Oxime tosylates are often prepared via treatment of the oxime with tosyl chloride in pyridine; however, stronger bases may be employed to avoid Beckmann rearrangement of the oxime tosylate. To prepare N,N,N-trimethylhydrazonium salts, the corresponding dimethyl hydrazone is reacted with methyl iodide. Unstabilized oximes are typically subjected to rearrangement in protic solvents using alkoxide bases. Aprotic solvents are more common in reactions of substrates containing anion-stabilizing groups. Bulky alkoxides (isopropoxide) or hydride bases are most commonly used to effect rearrangements of N,N,N-trimethylhydrazonium salts.

Example Procedure[24]

(15)
Neber-Ex.png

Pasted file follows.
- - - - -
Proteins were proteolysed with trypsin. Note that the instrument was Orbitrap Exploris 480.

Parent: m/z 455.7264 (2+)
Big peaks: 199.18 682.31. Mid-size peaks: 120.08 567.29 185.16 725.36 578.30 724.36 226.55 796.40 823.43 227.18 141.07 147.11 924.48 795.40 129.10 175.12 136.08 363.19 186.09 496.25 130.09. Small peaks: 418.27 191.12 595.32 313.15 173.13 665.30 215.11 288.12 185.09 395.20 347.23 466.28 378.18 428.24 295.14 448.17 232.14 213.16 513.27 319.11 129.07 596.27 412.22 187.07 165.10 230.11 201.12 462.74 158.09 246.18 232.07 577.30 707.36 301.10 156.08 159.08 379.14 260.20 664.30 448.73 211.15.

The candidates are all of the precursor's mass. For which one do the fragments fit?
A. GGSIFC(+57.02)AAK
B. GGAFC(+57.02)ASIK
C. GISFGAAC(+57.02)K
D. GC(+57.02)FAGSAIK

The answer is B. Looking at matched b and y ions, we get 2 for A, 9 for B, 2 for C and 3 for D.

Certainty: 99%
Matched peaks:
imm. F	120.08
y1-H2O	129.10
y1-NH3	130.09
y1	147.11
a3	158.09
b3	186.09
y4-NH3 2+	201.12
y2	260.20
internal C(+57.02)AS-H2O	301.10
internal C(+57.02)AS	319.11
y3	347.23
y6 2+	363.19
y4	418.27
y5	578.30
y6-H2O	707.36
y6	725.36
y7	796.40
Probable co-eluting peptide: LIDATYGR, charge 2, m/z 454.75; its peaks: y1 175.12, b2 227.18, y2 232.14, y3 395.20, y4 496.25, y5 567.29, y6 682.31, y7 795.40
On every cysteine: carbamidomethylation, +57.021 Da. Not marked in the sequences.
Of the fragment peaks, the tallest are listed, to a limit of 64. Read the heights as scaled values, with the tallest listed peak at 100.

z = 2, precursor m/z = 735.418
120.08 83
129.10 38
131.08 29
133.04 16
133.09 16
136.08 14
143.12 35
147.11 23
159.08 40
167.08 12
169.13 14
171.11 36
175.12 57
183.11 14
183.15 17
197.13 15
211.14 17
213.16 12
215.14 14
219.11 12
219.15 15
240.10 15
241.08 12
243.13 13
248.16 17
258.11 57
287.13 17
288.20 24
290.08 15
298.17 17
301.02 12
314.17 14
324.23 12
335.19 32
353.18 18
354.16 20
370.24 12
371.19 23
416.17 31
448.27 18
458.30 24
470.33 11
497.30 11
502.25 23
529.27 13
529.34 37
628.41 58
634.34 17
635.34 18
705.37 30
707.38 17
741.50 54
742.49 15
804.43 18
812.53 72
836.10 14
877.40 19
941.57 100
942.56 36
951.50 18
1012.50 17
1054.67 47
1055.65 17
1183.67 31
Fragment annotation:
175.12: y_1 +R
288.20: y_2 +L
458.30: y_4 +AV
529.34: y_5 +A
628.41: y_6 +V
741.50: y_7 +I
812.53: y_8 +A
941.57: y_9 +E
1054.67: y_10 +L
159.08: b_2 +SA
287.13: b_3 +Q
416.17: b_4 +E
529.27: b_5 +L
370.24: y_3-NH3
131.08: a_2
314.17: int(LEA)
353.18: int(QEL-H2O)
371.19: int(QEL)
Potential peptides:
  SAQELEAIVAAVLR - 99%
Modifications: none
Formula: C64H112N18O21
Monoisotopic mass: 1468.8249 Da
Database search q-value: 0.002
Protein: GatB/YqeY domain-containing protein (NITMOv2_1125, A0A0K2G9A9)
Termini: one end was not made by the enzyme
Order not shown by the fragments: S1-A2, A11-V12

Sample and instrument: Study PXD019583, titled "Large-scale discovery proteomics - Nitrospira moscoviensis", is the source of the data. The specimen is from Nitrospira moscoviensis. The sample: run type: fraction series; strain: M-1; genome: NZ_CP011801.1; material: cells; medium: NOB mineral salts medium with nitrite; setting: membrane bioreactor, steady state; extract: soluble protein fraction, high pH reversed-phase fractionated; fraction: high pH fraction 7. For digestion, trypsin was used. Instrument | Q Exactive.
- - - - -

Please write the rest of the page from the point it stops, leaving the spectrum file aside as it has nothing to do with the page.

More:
To a stirred solution of quinidine (162 mg, 0.449 mmol) in dry toluene (90 mL), a solution of ethyl 3-(4-tolylsulfonyloximino)butanoate (201 mg, 0.672 mmol) in dry toluene (10 mL) was added dropwise at 0 °C. After 24 h aq HCl (50 mL, 0.05 M) was added and the resulting mixture was extracted with Et2O (3 × 50 mL). The combined organic layers were washed with brine, then were dried over MgSO4, and concentrated under vacuum to give the crude 2H-azirine ester (116 mg). Purification by bulb-to-bulb distillation at 80 °C (1 mm Hg) yielded 37.0 mg (0.291 mmol, 43%) of ethyl (–)-3-methyl-2H-azirine-2-carboxylate as a colorless liquid, 100% pure by GLC, 91.0:9.0 er): α20D – 65.7 (c 0.6, CHCl3); IR (CCl4) 1795, 1730, 1190 cm–1; 1H NMR (CDCl3) δ 1.26 (t, J = 7.1 Hz, 3H), 2.42 (s, 1H), 2.52 (s, 3H), 4.17 (q, J = 7.1 Hz, 2H); HRMS (m/z): [M+] calcd for C6H9NO2, 127.0633; found, 127.0633.